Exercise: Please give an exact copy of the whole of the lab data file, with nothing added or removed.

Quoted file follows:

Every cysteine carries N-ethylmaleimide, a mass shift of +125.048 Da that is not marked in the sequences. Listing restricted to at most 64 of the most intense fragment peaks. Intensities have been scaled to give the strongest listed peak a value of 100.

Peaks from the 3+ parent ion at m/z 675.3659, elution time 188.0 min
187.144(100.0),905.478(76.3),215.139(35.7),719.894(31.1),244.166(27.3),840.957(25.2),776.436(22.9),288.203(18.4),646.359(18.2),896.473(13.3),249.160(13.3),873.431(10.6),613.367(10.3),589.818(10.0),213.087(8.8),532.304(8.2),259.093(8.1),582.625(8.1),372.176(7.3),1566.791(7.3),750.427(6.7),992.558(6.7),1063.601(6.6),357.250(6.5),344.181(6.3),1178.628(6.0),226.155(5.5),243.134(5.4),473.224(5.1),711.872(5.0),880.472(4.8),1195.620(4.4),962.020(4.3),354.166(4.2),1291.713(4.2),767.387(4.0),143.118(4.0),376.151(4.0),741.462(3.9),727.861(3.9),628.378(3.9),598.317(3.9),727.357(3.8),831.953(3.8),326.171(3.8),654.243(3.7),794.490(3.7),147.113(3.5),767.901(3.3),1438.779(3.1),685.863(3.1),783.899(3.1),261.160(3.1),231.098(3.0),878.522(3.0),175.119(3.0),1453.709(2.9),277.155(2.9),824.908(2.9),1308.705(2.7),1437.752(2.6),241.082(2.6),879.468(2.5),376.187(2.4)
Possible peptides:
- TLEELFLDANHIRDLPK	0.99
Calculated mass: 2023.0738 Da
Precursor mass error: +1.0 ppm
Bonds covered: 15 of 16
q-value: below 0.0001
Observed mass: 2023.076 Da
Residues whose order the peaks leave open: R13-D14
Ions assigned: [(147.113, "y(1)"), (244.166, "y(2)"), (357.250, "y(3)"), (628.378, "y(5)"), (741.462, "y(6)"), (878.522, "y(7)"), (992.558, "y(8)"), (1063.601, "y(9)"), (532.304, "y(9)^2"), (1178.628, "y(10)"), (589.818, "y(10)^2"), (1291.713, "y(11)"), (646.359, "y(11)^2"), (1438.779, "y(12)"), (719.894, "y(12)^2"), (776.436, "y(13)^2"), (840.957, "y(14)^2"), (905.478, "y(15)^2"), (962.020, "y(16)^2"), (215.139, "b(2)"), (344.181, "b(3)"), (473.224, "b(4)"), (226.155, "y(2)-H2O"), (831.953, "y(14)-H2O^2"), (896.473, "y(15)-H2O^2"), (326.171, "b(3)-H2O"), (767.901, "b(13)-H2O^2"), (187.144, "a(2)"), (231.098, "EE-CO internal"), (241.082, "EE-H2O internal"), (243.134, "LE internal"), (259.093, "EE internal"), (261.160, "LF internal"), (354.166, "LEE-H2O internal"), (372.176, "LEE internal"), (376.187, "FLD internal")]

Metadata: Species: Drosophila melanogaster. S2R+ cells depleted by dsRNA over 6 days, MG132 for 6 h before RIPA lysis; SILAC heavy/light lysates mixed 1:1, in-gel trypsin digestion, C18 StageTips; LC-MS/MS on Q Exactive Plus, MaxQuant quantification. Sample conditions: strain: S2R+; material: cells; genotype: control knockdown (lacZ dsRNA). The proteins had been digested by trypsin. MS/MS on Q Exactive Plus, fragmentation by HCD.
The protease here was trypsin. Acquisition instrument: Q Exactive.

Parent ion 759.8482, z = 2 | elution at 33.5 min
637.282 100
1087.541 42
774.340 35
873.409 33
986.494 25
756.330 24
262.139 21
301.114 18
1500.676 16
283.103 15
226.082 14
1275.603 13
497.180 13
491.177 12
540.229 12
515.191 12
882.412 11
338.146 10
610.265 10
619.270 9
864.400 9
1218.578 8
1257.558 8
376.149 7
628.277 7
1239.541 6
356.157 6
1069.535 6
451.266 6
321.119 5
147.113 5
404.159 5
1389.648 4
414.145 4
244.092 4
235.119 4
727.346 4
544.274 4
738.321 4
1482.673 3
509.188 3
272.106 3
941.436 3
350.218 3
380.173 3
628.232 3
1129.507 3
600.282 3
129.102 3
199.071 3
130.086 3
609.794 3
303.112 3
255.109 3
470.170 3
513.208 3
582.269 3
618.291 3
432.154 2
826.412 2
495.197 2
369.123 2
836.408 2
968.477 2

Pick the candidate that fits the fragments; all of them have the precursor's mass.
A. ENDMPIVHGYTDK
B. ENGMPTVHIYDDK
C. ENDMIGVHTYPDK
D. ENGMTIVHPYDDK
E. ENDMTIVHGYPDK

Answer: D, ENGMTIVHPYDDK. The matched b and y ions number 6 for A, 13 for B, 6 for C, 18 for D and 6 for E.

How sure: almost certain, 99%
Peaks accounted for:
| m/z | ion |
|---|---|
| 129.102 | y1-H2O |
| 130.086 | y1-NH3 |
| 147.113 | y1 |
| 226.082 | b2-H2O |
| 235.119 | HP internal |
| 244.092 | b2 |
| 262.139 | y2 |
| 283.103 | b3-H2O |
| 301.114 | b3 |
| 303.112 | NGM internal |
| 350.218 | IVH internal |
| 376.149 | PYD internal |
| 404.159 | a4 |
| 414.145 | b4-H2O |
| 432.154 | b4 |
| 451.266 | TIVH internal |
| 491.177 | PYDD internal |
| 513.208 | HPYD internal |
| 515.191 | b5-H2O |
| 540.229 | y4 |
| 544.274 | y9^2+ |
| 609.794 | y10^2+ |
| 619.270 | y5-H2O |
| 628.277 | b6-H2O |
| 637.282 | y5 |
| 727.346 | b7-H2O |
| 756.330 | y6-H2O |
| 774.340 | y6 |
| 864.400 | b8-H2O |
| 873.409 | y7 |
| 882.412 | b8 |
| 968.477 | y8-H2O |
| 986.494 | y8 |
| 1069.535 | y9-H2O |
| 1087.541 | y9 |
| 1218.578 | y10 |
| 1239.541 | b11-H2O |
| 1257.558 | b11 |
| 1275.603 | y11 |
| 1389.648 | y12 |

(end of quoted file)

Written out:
Every cysteine carries N-ethylmaleimide, a mass shift of +125.048 Da that is not marked in the sequences. Listing restricted to at most 64 of the most intense fragment peaks. Intensities have been scaled to give the strongest listed peak a value of 100.

Peaks from the 3+ parent ion at m/z 675.3659, elution time 188.0 min
187.144(100.0),905.478(76.3),215.139(35.7),719.894(31.1),244.166(27.3),840.957(25.2),776.436(22.9),288.203(18.4),646.359(18.2),896.473(13.3),249.160(13.3),873.431(10.6),613.367(10.3),589.818(10.0),213.087(8.8),532.304(8.2),259.093(8.1),582.625(8.1),372.176(7.3),1566.791(7.3),750.427(6.7),992.558(6.7),1063.601(6.6),357.250(6.5),344.181(6.3),1178.628(6.0),226.155(5.5),243.134(5.4),473.224(5.1),711.872(5.0),880.472(4.8),1195.620(4.4),962.020(4.3),354.166(4.2),1291.713(4.2),767.387(4.0),143.118(4.0),376.151(4.0),741.462(3.9),727.861(3.9),628.378(3.9),598.317(3.9),727.357(3.8),831.953(3.8),326.171(3.8),654.243(3.7),794.490(3.7),147.113(3.5),767.901(3.3),1438.779(3.1),685.863(3.1),783.899(3.1),261.160(3.1),231.098(3.0),878.522(3.0),175.119(3.0),1453.709(2.9),277.155(2.9),824.908(2.9),1308.705(2.7),1437.752(2.6),241.082(2.6),879.468(2.5),376.187(2.4)
Possible peptides:
- TLEELFLDANHIRDLPK	0.99
Calculated mass: 2023.0738 Da
Precursor mass error: +1.0 ppm
Bonds covered: 15 of 16
q-value: below 0.0001
Observed mass: 2023.076 Da
Residues whose order the peaks leave open: R13-D14
Ions assigned: [(147.113, "y(1)"), (244.166, "y(2)"), (357.250, "y(3)"), (628.378, "y(5)"), (741.462, "y(6)"), (878.522, "y(7)"), (992.558, "y(8)"), (1063.601, "y(9)"), (532.304, "y(9)^2"), (1178.628, "y(10)"), (589.818, "y(10)^2"), (1291.713, "y(11)"), (646.359, "y(11)^2"), (1438.779, "y(12)"), (719.894, "y(12)^2"), (776.436, "y(13)^2"), (840.957, "y(14)^2"), (905.478, "y(15)^2"), (962.020, "y(16)^2"), (215.139, "b(2)"), (344.181, "b(3)"), (473.224, "b(4)"), (226.155, "y(2)-H2O"), (831.953, "y(14)-H2O^2"), (896.473, "y(15)-H2O^2"), (326.171, "b(3)-H2O"), (767.901, "b(13)-H2O^2"), (187.144, "a(2)"), (231.098, "EE-CO internal"), (241.082, "EE-H2O internal"), (243.134, "LE internal"), (259.093, "EE internal"), (261.160, "LF internal"), (354.166, "LEE-H2O internal"), (372.176, "LEE internal"), (376.187, "FLD internal")]

Metadata: Species: Drosophila melanogaster. S2R+ cells depleted by dsRNA over 6 days, MG132 for 6 h before RIPA lysis; SILAC heavy/light lysates mixed 1:1, in-gel trypsin digestion, C18 StageTips; LC-MS/MS on Q Exactive Plus, MaxQuant quantification. Sample conditions: strain: S2R+; material: cells; genotype: control knockdown (lacZ dsRNA). The proteins had been digested by trypsin. MS/MS on Q Exactive Plus, fragmentation by HCD.
The protease here was trypsin. Acquisition instrument: Q Exactive.

Parent ion 759.8482, z = 2 | elution at 33.5 min
637.282 100
1087.541 42
774.340 35
873.409 33
986.494 25
756.330 24
262.139 21
301.114 18
1500.676 16
283.103 15
226.082 14
1275.603 13
497.180 13
491.177 12
540.229 12
515.191 12
882.412 11
338.146 10
610.265 10
619.270 9
864.400 9
1218.578 8
1257.558 8
376.149 7
628.277 7
1239.541 6
356.157 6
1069.535 6
451.266 6
321.119 5
147.113 5
404.159 5
1389.648 4
414.145 4
244.092 4
235.119 4
727.346 4
544.274 4
738.321 4
1482.673 3
509.188 3
272.106 3
941.436 3
350.218 3
380.173 3
628.232 3
1129.507 3
600.282 3
129.102 3
199.071 3
130.086 3
609.794 3
303.112 3
255.109 3
470.170 3
513.208 3
582.269 3
618.291 3
432.154 2
826.412 2
495.197 2
369.123 2
836.408 2
968.477 2

Pick the candidate that fits the fragments; all of them have the precursor's mass.
A. ENDMPIVHGYTDK
B. ENGMPTVHIYDDK
C. ENDMIGVHTYPDK
D. ENGMTIVHPYDDK
E. ENDMTIVHGYPDK

Answer: D, ENGMTIVHPYDDK. The matched b and y ions number 6 for A, 13 for B, 6 for C, 18 for D and 6 for E.

How sure: almost certain, 99%
Peaks accounted for:
| m/z | ion |
|---|---|
| 129.102 | y1-H2O |
| 130.086 | y1-NH3 |
| 147.113 | y1 |
| 226.082 | b2-H2O |
| 235.119 | HP internal |
| 244.092 | b2 |
| 262.139 | y2 |
| 283.103 | b3-H2O |
| 301.114 | b3 |
| 303.112 | NGM internal |
| 350.218 | IVH internal |
| 376.149 | PYD internal |
| 404.159 | a4 |
| 414.145 | b4-H2O |
| 432.154 | b4 |
| 451.266 | TIVH internal |
| 491.177 | PYDD internal |
| 513.208 | HPYD internal |
| 515.191 | b5-H2O |
| 540.229 | y4 |
| 544.274 | y9^2+ |
| 609.794 | y10^2+ |
| 619.270 | y5-H2O |
| 628.277 | b6-H2O |
| 637.282 | y5 |
| 727.346 | b7-H2O |
| 756.330 | y6-H2O |
| 774.340 | y6 |
| 864.400 | b8-H2O |
| 873.409 | y7 |
| 882.412 | b8 |
| 968.477 | y8-H2O |
| 986.494 | y8 |
| 1069.535 | y9-H2O |
| 1087.541 | y9 |
| 1218.578 | y10 |
| 1239.541 | b11-H2O |
| 1257.558 | b11 |
| 1275.603 | y11 |
| 1389.648 | y12 |